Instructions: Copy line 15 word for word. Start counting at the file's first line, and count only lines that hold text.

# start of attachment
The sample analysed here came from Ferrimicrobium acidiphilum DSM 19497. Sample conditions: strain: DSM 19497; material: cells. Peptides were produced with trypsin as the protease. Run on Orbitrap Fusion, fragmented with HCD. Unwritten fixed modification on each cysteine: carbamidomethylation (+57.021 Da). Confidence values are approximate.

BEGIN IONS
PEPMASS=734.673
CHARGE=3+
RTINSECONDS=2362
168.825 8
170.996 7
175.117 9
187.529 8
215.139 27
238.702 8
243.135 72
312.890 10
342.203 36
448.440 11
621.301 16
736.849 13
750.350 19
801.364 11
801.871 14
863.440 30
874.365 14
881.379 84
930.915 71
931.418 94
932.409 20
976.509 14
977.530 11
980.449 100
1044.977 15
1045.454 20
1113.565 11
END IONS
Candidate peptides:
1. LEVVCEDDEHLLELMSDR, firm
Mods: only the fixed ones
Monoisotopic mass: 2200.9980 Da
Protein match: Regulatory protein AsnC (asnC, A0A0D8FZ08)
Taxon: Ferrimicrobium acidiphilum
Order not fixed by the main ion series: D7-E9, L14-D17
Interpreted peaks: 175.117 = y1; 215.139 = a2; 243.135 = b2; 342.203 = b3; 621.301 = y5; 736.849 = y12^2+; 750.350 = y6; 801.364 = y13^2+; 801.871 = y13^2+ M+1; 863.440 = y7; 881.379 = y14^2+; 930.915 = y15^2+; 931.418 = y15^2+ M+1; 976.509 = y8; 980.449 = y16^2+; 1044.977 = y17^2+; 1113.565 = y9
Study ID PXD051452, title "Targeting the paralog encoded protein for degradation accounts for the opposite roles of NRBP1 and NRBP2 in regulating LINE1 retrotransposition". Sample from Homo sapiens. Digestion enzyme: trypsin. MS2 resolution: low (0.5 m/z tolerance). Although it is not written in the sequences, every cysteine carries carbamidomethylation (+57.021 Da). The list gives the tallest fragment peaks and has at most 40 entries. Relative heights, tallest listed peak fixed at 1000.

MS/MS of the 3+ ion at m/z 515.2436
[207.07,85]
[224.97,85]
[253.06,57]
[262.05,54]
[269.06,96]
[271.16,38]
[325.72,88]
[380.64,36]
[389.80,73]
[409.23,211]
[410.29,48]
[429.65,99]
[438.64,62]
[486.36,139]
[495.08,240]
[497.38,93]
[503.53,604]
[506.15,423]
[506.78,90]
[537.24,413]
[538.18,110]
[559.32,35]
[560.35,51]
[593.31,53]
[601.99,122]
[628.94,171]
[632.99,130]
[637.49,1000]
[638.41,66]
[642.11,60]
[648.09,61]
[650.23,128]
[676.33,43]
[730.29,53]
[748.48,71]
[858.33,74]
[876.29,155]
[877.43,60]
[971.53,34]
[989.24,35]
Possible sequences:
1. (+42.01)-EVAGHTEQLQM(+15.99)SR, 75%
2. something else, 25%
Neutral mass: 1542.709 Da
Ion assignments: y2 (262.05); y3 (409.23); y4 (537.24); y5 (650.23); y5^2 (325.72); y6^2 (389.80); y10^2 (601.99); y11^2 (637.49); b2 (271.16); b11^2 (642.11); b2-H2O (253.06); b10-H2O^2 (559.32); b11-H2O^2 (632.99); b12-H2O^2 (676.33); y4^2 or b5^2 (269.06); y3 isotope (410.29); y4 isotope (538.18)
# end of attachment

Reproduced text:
448.440 11